Why We Need Lent | Fr. George William Rutler | CWR
Lent is a small familiarity with the inexhaustible drama of redemption in which eternity transfigures mortality.
Editor's note: This essay appears in He Spoke to Us: Discerning God’s Will in People and Events, by Father George William Rutler. It was originally published in Crisis Magazine, March 1, 2001.
Lenten days bring two images immediately to mind, at least to my own idle mind. The first is of the bishops’ gathering that first established Lent in 325 during the great ecumenical council in the Turkish town of Isnik—then called Nicaea. Some of the bishops there had been mutilated in the persecutions of the emperors Maximin and Licinius. A dubious record says there were 318 bishops in all, but we do know that their fifth canon ordered a time of fasting and penance lasting forty days, which we now call Lent, presumably because Moses, Elijah, and Christ had fasted forty days. There are bishops maimed like those Nicaean bishops today in China, though our government and many corporations have not advertised them. When one of them, Ignatius Cardinal Kung, was released in 1985 after thirty years in prison, he was surprised to learn that the Church’s Friday meat abstinence had been changed. Evidently he did not think this an improvement. While his internment had been a perpetual Lent, he thought the mortifications of his brethren in the West had been sustaining him. In fact, it had been the other way around.
The bishops of Nicaea knew the consequences of mortification, the grief of it when inflicted, and the grace of it when voluntarily assumed. So they extended to forty days what first had been a penitential period of three days before Easter. The season was catechetical as well as penitential, preparing catechumens for baptism and collaterally instructing all the faithful. Over the years, the nature of the Lenten fasts and penances varied, and not until the seventh century in the West was Ash Wednesday added so that Lent might last the full forty days if Sundays were exempted. As early as the time of the Council of Nicaea, however, the Church in Jerusalem had kept Lent for eight five-day weeks. The word “Lent” comes from the Old English lencten, after the season of spring with its lengthening daylight. Christians, bringing to fulfillment an instinct of most religions, have known that some period of mortification as a “prayer of the senses” serves as a prelude to a spiritual rebirth.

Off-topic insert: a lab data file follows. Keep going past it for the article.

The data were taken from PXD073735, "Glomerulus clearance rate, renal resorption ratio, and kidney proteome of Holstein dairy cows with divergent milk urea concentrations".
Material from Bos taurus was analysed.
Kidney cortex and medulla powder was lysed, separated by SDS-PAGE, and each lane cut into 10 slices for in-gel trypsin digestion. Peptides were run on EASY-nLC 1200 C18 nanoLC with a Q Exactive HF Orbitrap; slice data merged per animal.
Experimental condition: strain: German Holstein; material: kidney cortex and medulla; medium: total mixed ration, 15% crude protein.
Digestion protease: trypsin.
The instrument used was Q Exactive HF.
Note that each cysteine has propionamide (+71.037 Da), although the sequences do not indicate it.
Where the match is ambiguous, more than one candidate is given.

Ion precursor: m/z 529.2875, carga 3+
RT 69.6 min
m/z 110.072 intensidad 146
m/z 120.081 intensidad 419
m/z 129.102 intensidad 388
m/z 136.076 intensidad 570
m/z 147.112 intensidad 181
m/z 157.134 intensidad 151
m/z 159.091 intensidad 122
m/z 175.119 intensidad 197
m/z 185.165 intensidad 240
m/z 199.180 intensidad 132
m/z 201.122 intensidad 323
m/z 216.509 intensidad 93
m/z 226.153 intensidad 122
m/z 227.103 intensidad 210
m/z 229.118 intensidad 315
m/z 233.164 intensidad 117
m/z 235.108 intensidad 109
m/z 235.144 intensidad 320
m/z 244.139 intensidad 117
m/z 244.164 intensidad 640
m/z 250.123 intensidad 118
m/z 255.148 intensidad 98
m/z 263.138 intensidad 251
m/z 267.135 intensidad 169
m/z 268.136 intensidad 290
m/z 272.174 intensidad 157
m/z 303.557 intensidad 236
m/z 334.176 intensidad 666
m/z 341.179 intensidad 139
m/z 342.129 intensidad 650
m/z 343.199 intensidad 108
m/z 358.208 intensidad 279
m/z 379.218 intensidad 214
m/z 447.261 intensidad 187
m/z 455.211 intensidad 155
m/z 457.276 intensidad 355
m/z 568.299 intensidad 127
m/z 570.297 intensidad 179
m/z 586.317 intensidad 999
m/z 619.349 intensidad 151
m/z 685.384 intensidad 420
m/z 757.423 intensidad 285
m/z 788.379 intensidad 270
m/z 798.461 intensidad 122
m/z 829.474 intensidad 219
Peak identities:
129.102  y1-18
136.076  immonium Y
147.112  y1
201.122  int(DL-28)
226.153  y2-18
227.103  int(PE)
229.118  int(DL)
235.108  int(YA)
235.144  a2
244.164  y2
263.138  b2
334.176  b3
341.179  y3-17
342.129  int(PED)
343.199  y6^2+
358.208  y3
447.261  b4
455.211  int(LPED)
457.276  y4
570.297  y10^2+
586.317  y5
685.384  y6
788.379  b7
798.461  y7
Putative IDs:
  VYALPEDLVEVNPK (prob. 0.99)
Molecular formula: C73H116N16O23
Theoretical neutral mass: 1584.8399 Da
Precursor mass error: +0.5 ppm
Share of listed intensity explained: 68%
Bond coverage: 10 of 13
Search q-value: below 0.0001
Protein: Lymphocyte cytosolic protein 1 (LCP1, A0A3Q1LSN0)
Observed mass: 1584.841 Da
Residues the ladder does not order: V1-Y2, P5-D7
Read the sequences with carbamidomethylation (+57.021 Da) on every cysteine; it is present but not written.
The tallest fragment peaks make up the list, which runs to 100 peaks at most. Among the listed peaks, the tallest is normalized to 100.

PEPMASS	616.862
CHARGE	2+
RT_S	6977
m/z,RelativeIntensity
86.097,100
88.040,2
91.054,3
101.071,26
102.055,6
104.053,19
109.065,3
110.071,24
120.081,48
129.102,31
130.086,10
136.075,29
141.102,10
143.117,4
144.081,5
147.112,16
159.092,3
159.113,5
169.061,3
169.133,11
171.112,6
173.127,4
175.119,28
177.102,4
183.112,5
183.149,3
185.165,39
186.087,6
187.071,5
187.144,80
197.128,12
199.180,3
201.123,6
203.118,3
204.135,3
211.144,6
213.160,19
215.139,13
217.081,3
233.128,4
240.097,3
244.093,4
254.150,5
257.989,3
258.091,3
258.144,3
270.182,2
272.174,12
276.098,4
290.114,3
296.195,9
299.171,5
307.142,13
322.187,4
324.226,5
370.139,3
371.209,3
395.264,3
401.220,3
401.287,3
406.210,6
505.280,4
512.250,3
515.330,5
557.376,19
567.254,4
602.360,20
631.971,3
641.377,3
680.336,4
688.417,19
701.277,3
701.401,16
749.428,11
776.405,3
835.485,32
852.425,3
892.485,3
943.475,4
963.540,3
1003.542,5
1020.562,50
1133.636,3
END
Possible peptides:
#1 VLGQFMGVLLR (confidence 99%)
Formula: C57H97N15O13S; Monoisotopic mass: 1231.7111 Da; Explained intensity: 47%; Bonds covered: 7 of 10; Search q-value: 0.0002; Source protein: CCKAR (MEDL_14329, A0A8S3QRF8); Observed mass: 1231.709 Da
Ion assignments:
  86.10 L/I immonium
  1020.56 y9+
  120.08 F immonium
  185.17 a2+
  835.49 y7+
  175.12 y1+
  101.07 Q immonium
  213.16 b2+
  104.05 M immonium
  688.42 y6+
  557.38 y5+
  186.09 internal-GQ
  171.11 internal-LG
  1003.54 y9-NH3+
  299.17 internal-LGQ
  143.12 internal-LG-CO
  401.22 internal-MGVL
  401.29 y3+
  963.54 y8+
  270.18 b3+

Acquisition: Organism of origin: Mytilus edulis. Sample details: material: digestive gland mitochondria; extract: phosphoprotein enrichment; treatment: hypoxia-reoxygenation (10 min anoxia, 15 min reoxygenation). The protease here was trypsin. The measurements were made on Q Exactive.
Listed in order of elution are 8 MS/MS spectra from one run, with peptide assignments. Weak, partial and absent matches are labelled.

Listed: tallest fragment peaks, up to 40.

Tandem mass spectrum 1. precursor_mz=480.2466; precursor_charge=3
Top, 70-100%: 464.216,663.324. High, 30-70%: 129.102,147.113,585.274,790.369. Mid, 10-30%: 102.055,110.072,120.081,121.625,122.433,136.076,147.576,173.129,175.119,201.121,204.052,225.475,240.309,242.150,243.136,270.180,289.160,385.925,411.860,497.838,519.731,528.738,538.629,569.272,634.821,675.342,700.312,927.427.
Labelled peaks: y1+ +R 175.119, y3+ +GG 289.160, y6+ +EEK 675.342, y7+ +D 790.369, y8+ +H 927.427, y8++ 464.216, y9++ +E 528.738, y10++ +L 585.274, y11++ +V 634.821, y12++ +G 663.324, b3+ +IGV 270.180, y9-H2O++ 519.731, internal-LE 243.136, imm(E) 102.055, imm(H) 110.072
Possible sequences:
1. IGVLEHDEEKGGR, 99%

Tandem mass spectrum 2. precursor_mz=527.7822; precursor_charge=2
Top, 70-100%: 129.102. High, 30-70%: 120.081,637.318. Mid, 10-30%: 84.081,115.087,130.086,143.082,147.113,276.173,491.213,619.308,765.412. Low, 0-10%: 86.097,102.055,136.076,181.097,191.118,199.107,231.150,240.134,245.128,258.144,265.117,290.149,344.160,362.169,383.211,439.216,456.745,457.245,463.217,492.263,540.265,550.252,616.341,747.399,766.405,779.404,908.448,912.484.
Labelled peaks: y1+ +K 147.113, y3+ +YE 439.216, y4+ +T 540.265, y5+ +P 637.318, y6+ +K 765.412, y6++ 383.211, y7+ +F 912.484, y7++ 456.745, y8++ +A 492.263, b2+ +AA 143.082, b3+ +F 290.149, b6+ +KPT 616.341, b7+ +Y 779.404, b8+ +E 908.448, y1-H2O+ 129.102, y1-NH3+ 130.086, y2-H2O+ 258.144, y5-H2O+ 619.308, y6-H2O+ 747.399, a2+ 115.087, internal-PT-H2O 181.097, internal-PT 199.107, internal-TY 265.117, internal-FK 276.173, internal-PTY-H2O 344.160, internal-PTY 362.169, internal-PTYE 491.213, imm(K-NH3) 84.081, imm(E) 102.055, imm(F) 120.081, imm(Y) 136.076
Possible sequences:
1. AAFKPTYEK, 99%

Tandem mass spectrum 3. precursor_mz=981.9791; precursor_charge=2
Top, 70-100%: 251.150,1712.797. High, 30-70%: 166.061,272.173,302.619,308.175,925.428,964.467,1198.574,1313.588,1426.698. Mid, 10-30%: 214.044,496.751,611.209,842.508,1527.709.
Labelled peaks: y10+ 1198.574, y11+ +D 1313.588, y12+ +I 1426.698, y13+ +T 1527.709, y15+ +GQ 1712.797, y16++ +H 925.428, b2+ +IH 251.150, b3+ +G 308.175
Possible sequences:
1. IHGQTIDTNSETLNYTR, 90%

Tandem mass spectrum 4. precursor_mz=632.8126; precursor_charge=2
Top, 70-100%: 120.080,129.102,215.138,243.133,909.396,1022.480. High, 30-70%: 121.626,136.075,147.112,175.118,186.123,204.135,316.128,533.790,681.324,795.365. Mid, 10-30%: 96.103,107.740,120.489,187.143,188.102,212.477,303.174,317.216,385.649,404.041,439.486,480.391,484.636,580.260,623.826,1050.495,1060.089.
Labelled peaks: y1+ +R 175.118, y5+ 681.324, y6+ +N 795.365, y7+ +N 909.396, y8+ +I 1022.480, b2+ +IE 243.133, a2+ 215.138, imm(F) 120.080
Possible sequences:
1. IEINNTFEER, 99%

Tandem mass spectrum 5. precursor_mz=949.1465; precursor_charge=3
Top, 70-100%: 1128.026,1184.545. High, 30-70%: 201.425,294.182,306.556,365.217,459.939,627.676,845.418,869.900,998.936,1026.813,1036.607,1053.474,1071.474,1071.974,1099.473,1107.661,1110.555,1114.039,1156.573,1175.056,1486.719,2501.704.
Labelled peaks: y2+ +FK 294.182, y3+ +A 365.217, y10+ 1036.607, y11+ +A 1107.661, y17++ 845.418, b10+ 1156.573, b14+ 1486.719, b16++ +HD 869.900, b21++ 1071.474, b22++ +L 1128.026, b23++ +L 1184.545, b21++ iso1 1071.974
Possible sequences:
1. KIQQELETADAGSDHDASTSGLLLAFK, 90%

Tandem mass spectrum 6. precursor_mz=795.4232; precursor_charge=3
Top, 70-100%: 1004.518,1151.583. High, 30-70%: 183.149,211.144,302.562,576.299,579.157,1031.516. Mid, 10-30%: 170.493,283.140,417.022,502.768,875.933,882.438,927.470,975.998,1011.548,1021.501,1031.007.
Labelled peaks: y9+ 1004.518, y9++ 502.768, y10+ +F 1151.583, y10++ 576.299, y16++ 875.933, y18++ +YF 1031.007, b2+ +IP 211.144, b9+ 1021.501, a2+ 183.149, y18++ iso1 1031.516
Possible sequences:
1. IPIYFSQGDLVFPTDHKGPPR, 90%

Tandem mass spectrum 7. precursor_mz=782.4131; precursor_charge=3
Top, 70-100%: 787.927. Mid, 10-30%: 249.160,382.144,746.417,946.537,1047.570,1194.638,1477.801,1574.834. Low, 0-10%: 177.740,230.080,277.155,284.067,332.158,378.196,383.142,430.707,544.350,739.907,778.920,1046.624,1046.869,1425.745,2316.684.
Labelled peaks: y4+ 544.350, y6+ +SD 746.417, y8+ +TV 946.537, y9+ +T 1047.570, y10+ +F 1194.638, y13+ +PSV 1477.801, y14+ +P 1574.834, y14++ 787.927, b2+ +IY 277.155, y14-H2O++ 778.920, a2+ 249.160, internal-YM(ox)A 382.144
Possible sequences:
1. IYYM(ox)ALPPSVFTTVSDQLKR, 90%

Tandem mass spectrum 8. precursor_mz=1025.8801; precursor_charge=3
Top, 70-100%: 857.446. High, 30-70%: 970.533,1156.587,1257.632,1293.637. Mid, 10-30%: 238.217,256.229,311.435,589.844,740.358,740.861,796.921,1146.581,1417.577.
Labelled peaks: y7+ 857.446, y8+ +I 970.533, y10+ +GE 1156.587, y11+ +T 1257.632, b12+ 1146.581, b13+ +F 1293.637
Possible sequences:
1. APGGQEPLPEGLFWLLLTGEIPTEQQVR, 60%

The second image that comes to mind when I think of Lent is that of the Church of Saint George in Velabro along the Roman Forum. Unlike the Church in Jerusalem, whose own altars fasted on the weekdays of Lent by forgoing the liturgy, the Church in Rome celebrated Mass every day of Lent and with special ceremony. At the end of their workday, the faithful would gather around the bishop of Rome and his deacons in procession to a church appointed for the day. The Church of Saint George was the station church for the first day after Ash Wednesday, and since Saint George is the patron of soldiers, the traditional gospel reading for that Thursday was about the centurion who asked Christ to heal his servant. To that church in the course of his tumultuous pontificate during the eleventh century, Pope Urban II brought a portion of the skull of the great martyr George. Others of his relics are entombed outside what is now the entrance to the Ben Gurion Airport in Israel.
When I was living in Rome some years ago, it fell to my lot to preach each year at Saint George on the Lenten station day, beginning when I was a deacon. By then, George’s official status on the Church calendar had been reduced in the neuralgic spirit of the late 1960s, though he continues to be the most honored saint—except for Mary—in many Christian nations. And of course, like the Nicaean bishops in their endurance, the survivors of Soviet Russia have restored Saint George to their banners, and a new Church of Saint George the Mega-Martyr shines in the sun across Red Square from the sullen tomb of Lenin the Martyrer. Ostpolitik is gone, and Saint George remains.
All this is by way of saying that Lent is not for the fey. That is because Christianity is not for them, either.